Wednesday, 6 June 2012

Neverwhere Read-along. Conclusion

This week Carl asked us write our thoughts on the conclusion of the story. In some ways it would have been easier to answer another round of questions! However, after some thinking, here goes.

Hunter:  Hunter's betrayal of Door was shocking, but, in a way, not surprising.  Her pursuit of the Beast was always more important to her than any other quest. She would have died satisfied.

Door: Door has developed into a force to be reckoned with. It would be interesting to go back and see what she has managed to achieve in London Below.

The Angel Islington: Got his just desserts. It is deeply satisfying that Door managed to trick him.

The Marquis de Carabas: Ah, the Marquis. He came through at the end, for Door and for Richard. Yay.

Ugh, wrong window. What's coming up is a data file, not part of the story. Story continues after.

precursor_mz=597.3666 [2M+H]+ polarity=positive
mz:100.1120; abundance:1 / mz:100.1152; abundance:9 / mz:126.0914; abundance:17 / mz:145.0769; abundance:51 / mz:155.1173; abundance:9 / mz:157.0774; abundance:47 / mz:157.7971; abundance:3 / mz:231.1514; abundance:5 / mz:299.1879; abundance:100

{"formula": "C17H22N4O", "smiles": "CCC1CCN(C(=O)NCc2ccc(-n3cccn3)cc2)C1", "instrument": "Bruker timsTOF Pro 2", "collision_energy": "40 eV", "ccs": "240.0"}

Richard: Richard has grown so much, especially once he realised that what he wanted wasn't what he thought he wanted. His final scene with Jessica was touching, and he handled it so well. It could have gone either way, but he chose correctly, I think. The scene with the old lady with the umbrella that once might have been white brought him in full circle from the prologue.

I enjoyed the story immensely. It will stand a third reading at some stage, I know. But, now I have to watch the TV series again, book in hand, to track down what went in the book that wasn't on screen. And get hold of an original edition of the book to see what else has changed.

In a sense the whole book is a kind of floating market - it is different in each appearance.


  1. I only learned about the BBC tv series after reading the book. Did you know that Gaiman wrote the book after he wrote the story for the tv series? I just learned that from reading the author's introduction in the author's perferred text version of the book. So interesting!

  2. I was so glad that Door didn't give in to stop them from torturing Richard, but rather had an intelligent plan for stopping Islington. I panicked a bit during that scene because I was afraid that characters that I was attached to would die (or die again, in the case of the Marquis).